Wednesday, March 02, 2022

Ash Wednesday 2022

Here is the transcript of the podcast version of my sermon for Ash Wednesday.

Ash Wednesday 2022

Reading: John 8:1-11

Sometimes what might seem to be an insignificant event at the time can, over time, come to take on great significance. Luther's 95 theses were not all that controversial in themselves, but his issuing of them came to be seen as the event that marked the start of the Protestant Reformation in Germany. The fall of the Berlin Wall is one such event in recent times, marking, as it did, the end of the Soviet Union. Another such symbolic event is one that is also associated with the European Reformation. It is, however, somewhat more bizarre than the event associated with Luther.

In 1519, Huldrych Zwingli (1483-1531) was appointed as the people's priest of the Grossm√ľnster of Zurich. He was by this time sympathetic to the idea of reformation. On the first Sunday of Lent in 1522, 500 years ago, one of Father Zwingli’s parishioners, Christoph Froschauer, invited 12 friends, including Zwingli, to dinner at which he served sausage.

This may seem harmless enough, but it was in deliberate violation of the Church’s prohibition on eating meat during Lent. The Lenten fast was taken very seriously. Apparently, Zwingli didn't eat the meat himself, but nor did he object to the others doing so.

When word got out about the sausages, Froschauer was arrested, and the others denounced until Zwingli defended them in a sermon entitled, ‘Regarding the Choice and Freedom of Foods’. Zwingli argued that mandatory fasting during Lent or any other time was unbiblical. Whether someone did or did not observe Lent came to be seen as way to separate the Protestant sheep from the Catholic goats.

In our own day, Lent and giving things up for it continues to divide people. Many Protestants still have a patronizing attitude towards those who give things up for Lent. Others go further and see doing so as absolutely unbiblical. For practising Catholics, it is still part of their religious culture, although the practice is not as strictly observed as it once was. Anglicans see it as a matter of personal choice, but then Anglicans see everything as a matter of personal choice!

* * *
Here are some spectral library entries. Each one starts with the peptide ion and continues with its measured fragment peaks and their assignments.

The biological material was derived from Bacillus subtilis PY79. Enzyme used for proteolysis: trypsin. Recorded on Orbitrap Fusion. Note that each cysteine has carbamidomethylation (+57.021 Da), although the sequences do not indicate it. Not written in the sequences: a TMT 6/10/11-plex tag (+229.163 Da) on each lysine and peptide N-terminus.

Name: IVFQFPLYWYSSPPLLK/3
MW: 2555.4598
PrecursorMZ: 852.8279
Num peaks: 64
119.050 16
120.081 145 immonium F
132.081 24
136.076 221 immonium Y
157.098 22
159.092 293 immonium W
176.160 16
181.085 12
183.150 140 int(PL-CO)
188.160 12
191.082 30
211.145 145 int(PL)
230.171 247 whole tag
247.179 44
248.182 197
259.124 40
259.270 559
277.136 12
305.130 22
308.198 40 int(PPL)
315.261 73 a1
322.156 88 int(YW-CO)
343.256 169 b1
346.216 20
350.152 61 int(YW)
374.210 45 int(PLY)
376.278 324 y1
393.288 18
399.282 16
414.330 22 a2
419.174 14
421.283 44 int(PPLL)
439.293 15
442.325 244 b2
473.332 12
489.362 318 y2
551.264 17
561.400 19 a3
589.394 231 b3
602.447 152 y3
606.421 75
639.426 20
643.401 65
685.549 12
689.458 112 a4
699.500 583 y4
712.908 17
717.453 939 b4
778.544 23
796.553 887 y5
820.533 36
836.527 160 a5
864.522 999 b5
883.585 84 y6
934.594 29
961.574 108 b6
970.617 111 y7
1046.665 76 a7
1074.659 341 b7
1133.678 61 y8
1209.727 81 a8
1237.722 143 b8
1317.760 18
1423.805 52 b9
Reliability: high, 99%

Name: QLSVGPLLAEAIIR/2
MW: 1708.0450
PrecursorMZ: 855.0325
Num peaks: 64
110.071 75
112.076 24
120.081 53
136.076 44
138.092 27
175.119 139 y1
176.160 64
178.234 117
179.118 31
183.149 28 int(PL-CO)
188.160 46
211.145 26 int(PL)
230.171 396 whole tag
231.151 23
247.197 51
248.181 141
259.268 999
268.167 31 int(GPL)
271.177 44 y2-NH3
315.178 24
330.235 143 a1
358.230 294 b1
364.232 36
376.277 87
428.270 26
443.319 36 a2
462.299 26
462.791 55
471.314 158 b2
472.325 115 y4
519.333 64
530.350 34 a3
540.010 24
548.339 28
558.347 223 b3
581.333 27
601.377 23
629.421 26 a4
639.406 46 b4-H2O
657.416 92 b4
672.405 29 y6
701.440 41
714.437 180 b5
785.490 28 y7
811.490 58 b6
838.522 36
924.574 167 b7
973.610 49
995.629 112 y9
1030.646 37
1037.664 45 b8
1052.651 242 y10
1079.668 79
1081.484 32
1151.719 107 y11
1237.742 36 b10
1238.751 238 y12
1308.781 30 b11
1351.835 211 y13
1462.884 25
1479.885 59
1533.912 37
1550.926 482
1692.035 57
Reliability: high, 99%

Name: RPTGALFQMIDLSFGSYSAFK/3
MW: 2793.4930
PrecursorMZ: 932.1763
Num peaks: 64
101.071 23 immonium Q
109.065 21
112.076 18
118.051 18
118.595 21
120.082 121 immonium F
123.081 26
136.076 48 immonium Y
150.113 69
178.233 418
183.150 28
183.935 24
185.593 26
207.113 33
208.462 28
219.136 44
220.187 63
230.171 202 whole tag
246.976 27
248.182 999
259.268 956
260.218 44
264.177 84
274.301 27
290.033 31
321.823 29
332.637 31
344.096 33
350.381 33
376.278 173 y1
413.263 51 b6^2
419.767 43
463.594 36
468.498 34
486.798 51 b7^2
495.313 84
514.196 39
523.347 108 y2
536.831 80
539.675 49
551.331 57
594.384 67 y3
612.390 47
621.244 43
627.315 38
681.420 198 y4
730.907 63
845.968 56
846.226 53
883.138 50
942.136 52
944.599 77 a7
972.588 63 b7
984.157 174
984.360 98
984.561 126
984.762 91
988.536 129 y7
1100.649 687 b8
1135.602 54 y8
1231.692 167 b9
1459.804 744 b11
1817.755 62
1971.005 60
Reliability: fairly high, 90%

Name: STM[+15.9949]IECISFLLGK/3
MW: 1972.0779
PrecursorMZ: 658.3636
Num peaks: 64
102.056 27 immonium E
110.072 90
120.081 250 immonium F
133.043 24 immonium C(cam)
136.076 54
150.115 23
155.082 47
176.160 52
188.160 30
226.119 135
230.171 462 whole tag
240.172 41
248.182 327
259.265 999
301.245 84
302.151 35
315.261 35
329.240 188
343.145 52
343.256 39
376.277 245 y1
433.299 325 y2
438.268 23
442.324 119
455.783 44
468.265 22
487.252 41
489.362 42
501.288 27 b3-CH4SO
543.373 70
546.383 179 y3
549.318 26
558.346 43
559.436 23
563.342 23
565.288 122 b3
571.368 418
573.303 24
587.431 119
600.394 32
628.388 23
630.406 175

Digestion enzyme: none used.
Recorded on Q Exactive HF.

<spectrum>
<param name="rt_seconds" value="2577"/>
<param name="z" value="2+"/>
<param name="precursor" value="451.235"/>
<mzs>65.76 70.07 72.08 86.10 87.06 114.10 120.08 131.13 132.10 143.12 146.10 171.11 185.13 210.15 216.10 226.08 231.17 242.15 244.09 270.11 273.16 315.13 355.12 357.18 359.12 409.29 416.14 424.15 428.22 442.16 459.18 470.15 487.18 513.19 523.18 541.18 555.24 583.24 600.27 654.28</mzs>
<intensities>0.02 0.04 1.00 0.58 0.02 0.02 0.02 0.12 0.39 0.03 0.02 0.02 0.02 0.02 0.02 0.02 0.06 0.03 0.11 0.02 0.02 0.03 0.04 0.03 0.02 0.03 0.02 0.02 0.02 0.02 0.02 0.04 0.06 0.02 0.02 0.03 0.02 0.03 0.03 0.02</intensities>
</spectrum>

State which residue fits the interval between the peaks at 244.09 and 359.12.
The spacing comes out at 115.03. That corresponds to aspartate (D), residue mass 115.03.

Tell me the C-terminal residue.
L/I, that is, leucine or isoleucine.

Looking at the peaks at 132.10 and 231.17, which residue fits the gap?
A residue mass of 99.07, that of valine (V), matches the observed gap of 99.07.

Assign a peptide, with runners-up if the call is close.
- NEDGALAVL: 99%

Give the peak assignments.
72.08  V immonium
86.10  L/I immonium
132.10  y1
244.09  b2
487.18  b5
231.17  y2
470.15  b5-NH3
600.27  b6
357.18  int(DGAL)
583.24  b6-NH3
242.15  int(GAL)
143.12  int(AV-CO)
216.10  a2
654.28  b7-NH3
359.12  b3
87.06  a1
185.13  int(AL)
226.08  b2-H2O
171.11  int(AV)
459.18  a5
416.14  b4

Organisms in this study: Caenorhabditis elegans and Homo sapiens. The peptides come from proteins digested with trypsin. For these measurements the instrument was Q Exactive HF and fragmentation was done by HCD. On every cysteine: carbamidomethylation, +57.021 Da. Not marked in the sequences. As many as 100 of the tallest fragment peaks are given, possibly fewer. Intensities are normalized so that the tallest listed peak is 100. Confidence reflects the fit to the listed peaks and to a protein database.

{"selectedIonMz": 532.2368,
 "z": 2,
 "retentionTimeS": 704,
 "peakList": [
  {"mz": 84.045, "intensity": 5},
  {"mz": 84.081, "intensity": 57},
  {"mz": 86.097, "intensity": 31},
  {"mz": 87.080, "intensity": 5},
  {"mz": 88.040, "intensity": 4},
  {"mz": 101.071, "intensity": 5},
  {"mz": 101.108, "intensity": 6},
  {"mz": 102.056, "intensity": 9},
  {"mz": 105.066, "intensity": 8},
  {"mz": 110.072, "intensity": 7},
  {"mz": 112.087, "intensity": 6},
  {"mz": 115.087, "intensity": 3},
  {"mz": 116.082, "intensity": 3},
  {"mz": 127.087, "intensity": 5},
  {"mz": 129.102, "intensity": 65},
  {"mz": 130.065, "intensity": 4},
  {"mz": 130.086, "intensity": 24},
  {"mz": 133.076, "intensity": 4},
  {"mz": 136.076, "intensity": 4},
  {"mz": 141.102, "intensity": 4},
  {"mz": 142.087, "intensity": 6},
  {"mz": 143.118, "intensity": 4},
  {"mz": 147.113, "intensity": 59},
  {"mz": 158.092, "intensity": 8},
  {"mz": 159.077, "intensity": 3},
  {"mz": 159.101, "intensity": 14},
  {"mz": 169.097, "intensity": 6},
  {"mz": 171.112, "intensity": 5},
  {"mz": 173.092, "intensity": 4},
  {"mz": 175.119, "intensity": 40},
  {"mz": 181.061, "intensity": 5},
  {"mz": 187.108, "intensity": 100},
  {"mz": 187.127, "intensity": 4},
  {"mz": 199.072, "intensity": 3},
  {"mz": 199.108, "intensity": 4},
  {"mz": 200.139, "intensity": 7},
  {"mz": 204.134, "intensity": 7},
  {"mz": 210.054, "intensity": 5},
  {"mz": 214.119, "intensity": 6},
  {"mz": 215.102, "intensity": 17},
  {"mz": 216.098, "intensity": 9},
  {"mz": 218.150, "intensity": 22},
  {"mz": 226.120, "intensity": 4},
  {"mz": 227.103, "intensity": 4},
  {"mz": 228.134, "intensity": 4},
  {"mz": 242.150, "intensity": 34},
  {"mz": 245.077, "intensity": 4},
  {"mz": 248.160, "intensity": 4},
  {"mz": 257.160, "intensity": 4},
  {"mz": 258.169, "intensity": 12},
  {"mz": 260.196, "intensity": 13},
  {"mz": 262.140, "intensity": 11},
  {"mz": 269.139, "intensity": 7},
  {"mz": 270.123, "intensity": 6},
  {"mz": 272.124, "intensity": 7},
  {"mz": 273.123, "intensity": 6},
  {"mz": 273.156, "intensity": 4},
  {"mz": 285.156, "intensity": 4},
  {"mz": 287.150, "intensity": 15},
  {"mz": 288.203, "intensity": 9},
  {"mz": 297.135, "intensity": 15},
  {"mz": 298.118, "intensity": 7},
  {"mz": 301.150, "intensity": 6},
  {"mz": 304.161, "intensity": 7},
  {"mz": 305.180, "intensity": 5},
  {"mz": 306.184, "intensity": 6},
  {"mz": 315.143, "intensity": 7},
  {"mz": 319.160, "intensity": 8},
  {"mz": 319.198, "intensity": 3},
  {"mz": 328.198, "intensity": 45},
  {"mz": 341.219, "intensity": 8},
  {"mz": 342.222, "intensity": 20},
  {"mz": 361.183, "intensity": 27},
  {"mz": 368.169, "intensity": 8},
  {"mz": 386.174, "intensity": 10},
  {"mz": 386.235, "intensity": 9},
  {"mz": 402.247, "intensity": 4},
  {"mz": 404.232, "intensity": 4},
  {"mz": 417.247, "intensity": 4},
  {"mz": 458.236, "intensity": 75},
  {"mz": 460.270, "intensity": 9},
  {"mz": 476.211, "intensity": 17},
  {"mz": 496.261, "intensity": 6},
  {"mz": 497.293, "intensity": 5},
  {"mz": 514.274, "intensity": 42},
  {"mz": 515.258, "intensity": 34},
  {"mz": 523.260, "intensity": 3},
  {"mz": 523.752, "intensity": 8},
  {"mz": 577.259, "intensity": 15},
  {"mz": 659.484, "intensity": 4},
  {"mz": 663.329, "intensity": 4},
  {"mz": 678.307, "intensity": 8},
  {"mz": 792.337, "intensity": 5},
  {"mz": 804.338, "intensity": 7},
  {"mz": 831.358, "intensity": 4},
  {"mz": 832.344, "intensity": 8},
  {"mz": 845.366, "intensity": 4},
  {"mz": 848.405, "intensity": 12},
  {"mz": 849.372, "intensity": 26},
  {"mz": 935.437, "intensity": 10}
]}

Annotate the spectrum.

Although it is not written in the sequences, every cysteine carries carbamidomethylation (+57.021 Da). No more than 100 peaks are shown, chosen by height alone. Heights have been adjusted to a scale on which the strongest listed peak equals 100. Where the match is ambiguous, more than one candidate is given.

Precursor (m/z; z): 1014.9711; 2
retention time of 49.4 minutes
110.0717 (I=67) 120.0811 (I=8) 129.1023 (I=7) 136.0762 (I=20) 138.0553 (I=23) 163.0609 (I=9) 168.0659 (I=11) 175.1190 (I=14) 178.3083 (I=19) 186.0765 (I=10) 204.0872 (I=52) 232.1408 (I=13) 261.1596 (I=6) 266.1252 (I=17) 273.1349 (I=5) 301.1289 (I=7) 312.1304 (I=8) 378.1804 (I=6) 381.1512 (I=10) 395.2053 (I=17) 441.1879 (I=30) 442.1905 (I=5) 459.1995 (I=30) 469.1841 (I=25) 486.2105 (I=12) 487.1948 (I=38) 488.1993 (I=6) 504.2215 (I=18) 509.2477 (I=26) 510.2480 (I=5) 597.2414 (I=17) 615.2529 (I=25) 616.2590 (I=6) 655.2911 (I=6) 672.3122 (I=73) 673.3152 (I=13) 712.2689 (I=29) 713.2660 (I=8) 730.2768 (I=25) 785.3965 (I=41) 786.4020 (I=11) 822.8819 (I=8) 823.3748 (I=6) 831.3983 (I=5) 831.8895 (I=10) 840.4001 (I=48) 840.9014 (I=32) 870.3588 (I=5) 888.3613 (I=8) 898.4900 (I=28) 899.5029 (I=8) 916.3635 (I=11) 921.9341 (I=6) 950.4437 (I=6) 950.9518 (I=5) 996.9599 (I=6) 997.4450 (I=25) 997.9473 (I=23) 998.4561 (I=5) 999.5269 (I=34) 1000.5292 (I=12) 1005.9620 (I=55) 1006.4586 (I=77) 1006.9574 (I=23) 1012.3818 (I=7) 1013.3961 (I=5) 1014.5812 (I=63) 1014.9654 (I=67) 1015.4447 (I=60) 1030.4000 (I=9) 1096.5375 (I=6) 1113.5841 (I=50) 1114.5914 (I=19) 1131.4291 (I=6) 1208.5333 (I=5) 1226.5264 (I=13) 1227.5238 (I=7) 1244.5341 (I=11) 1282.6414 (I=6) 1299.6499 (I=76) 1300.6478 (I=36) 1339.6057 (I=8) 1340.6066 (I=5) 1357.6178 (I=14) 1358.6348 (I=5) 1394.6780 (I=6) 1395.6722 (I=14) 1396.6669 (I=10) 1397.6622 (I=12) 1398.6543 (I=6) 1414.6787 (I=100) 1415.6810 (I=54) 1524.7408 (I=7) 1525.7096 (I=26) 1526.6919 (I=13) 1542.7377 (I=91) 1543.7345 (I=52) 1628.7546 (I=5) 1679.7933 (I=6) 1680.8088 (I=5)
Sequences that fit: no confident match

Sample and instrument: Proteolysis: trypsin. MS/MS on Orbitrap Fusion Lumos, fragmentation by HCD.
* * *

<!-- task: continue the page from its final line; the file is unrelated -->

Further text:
Most of those watching or listening to this sermon probably wonder what the fuss is all about. However, I know some very sincere believers who still get very worked when they see anyone observing religious customs and rituals, and not just at Lent! At Christ Church, we would probably all agree nowadays that such practices should be allowed. Is there though, I would like to ask, any argument for why they should be encouraged? I think there is!

Critics of religious rites and rituals argue that we should be concerned with the heart and not with the outward appearance as it is expressed in such things, for example, as giving up something for Lent. And this argument is true in what it affirms, but not in what it denies. Jesus certainly did criticize the Pharisees for their liking of outward show and their love of being seen by others, and he warned strongly against being like them. But that doesn't necessarily always mean that anyone giving something up is putting on a show. They may be, but so may be the person who makes a show of not giving something up!